- Light vehicle registration fees
- Light vehicle title fees
- License plate manufacturing fee
- Miscellaneous vehicle trip permit fees
- Heavy vehicle registration fees (January 1, 2010)
- Weight-mile tax and related heavy vehicle fees (October 1, 2010)
- Gasoline and diesel tax increase (January 1, 2011)
When fully implemented (Jan. 1, 2011), HB 2001 will raise $300 million per year. The money will be distributed as follows:
- $3 million per year to the Travel Information Council until 2020.
- $2 million per month to ODOT.
- The balance of the money, about $273 million per year, is distributed as follows:
- 20 percent (about $54.6 million per year) to city street programs based on population.
- 30 percent (about $81.9 million per year) to county road programs based on vehicle registration.
- 50 percent (about $136.5 million per year) to ODOT for the state highway program. The money is allocated as shown below. It may also be used to pay debt service on bonds.
- 33 percent or about $45 million to highway maintenance, preservation and safety.
- 15.75 percent or about $21.5 million to highway modernization program.
- 51.25 percent or about $70 million to bond repayment and the 2009 Transportation Projects Account for the 2009 Transportation Projects program.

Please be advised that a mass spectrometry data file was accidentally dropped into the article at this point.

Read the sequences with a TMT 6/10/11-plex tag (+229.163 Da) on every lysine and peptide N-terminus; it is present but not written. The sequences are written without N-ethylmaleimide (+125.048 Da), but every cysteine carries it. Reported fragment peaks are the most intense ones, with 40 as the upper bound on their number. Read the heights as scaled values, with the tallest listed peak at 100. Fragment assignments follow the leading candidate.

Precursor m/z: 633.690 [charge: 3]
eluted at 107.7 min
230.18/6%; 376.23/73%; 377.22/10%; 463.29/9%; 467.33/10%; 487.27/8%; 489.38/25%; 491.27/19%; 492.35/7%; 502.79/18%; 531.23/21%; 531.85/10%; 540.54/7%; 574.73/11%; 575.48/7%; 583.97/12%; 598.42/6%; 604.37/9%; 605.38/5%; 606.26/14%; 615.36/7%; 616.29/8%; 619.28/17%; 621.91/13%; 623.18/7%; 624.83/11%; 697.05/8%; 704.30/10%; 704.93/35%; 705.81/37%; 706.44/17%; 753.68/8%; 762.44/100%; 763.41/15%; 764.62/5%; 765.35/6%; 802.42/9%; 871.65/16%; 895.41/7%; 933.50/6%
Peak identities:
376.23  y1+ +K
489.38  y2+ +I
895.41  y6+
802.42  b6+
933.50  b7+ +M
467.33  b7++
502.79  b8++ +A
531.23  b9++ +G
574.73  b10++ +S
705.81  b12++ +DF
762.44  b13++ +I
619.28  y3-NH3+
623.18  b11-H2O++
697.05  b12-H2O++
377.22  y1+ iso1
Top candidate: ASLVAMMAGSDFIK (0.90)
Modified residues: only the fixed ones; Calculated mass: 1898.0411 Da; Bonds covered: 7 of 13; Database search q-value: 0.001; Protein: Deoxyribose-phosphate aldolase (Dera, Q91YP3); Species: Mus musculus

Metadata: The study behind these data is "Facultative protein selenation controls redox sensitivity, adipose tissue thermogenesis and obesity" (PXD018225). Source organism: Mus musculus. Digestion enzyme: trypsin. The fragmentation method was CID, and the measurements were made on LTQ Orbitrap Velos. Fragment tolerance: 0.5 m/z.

The 2009 Transportation Projects program consists of 37 specific highway projects plus 14 additional projects that will be selected by local governments in Region 5 (eastern Oregon). These projects and allocations total $960.3 million. The 2009 Transportation Projects program is financed by $840 million in Highway User Tax Bond proceeds plus the cash flow allocated to the Transportation Projects Account. In addition to paying debt service on the bonds, the Transportation Projects Account will provide a short-term supplement of $15 million per year for maintenance. The supplemental funding for maintenance will continue for about seven years until the full amount of cash flow into the Transportation Projects Account is needed for debt service.
HB 2001 included $100 million in lottery-backed bonds for the multimodal ConnectOregon III program. ConnectOregon III provides grants and loans for air, marine/port, public transit and rail projects. ConnectOregon III required at least ten percent of the program’s funding to be allocated to each region of the state, provided there are eligible projects in the region. In addition, at least five percent of the ConnectOregon III money had to be allocated to rural airport projects.
HB 2001 increased the custom plate fee to $100 for two years, (an increase of $25 per year). The additional revenue allows the department to fund the second Cascades passenger train in the Willamette Valley without relying on a General Fund appropriation. HB 2001 also increases the ID card fee by $11. This will sustain revenues for transportation services for senior citizens and people with disabilities despite incurring higher transaction costs and lower ID card volumes.